by Florian Vees
The last few weeks have been turbulent for Microsoft. The IT world was perplexed over the announcement of their new OS, Windows 11, on 24/06/21, as it had previously been announced that Windows 10 would be its last standalone OS release. Only a few weeks later, at the annual #MSInspire partner conference, came the next surprise—a preview of Windows 365. And that wasn’t all. It turns out Windows 365 is not only a Desktop as a Service feature, but the beginning of a whole new computer category—the Cloud PC.
Chairman and CEO at Microsoft Satya Nadella’s speech on the release of Windows 365 left a deep impression. “The same way applications made it into the cloud via Software as a Service, we will now bring the operating system into the cloud. This will offer companies more flexibility and a secure way of enabling their employees to work efficiently and be better connected, regardless of their location.”
In addition to Windows 365 and the recently rechristened “Azure Virtual Desktop”(AVD) (previously Windows Virtual Desktop), Microsoft now has two central Desktop as a Service virtualisation services for the provision of Windows via and from the cloud. We asked ourselves, what exactly is Windows 365 and how does it work and provision in comparison to Azure Virtual Desktop?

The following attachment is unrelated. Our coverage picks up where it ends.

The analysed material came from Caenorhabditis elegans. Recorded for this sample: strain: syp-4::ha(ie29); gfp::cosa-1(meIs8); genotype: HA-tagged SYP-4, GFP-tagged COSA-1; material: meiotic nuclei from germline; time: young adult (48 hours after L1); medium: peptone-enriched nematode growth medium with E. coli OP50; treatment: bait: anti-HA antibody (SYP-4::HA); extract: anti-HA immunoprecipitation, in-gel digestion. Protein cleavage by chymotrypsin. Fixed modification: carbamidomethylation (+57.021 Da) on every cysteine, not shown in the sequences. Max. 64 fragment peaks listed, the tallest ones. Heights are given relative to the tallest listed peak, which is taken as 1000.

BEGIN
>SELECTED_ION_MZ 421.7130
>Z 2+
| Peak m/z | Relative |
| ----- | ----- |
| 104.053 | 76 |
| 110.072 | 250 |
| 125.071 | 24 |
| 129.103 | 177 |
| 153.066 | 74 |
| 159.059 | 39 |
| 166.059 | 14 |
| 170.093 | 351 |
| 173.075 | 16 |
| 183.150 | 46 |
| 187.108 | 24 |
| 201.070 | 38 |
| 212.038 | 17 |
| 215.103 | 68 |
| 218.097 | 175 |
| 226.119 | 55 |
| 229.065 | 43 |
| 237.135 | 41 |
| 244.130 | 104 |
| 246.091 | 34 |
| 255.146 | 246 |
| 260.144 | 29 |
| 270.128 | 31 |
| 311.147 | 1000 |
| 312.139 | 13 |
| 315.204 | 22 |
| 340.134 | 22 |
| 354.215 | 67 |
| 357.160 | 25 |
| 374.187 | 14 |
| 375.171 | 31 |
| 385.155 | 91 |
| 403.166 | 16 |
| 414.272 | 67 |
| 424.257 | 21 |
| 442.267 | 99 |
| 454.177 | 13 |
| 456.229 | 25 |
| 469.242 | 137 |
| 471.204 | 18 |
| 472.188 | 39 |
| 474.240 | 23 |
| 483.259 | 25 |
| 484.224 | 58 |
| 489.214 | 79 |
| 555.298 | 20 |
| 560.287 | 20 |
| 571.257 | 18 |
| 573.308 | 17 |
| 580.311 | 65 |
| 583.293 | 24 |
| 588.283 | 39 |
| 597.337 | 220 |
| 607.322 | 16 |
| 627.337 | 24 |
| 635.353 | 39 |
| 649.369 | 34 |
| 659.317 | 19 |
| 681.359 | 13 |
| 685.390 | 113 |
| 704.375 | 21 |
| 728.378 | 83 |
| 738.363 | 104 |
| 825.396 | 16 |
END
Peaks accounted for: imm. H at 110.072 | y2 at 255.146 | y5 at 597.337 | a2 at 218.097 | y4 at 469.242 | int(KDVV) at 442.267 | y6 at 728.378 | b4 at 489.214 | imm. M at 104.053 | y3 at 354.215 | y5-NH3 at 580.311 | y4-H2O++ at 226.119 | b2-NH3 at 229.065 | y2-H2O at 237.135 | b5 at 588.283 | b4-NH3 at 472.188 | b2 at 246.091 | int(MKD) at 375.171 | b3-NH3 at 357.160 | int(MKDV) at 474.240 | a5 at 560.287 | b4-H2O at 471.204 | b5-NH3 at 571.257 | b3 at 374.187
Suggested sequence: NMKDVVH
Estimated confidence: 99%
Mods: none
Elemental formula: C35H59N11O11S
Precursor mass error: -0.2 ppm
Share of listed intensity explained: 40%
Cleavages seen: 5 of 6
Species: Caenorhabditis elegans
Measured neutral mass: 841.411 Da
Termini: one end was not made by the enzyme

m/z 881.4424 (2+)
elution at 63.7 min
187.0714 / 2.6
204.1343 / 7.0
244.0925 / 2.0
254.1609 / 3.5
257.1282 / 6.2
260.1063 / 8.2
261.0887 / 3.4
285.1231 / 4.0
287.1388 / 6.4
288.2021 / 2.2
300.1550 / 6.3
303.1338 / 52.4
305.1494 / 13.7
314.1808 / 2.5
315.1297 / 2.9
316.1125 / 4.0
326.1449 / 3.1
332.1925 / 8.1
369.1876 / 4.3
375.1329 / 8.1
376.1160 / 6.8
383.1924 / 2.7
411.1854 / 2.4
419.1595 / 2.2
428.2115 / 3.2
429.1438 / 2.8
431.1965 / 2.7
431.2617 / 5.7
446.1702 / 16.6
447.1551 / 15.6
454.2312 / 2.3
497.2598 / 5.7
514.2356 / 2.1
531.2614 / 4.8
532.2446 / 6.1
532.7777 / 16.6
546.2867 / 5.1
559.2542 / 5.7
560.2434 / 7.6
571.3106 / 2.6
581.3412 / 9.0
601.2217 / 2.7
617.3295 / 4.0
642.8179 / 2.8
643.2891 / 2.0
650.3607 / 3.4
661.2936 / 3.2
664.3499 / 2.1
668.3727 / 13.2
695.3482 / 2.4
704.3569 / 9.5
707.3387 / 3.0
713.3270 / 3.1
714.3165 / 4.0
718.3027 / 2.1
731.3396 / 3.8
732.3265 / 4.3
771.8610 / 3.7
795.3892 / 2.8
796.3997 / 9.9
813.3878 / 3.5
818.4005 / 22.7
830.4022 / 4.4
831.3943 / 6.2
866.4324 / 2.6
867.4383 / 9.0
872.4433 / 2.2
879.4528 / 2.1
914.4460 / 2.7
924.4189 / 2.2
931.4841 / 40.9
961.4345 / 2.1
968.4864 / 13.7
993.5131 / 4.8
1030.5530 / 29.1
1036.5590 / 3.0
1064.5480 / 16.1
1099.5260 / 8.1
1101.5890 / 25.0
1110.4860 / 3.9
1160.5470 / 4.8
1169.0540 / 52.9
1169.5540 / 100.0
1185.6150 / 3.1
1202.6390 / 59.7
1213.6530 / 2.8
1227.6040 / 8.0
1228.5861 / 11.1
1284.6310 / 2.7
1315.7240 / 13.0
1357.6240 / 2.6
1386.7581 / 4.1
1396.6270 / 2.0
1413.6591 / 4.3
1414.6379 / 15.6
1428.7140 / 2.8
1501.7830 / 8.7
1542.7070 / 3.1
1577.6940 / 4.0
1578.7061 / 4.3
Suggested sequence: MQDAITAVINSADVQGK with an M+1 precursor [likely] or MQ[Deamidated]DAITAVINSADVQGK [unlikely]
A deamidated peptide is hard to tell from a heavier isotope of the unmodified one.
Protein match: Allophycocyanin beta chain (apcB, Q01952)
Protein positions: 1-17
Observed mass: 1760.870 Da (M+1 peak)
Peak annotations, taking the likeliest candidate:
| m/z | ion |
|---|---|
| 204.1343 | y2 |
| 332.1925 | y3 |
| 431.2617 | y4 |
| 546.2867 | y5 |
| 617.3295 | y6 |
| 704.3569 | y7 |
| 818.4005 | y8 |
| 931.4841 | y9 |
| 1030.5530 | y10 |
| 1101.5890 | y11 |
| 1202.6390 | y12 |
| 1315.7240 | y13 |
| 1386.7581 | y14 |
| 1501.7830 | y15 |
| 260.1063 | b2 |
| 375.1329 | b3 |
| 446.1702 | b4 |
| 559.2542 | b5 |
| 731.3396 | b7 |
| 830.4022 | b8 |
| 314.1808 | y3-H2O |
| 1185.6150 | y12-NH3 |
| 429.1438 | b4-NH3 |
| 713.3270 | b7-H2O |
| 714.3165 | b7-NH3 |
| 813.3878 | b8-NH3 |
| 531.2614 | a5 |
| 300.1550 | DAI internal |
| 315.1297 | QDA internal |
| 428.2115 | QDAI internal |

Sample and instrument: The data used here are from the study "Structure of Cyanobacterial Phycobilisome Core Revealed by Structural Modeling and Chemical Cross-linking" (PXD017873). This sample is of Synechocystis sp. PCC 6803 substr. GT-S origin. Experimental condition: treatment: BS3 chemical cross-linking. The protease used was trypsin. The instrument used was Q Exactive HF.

Upon release, Windows 365 will be available as two different licensing models—Windows 365 Enterprise and Windows 365 Business. Both versions of Windows 365 use similar cloud technologies for provisioning as Azure Virtual Desktop. Technologically, Windows 365 is based on the AVD component, but shows some fundamental differences in the complexity of its provisioning, management and licencing model.
The Enterprise Cloud PC solution by Windows 365 was designed primarily for organisations that have already invested in Microsoft Endpoint Manager and use the platform to manage physical Windows 10 desktop systems. Similar to Microsoft Endpoint Manager, Windows 365 Enterprise requires an Intune licence for each user that has been assigned a direct Cloud PC M365 SKU.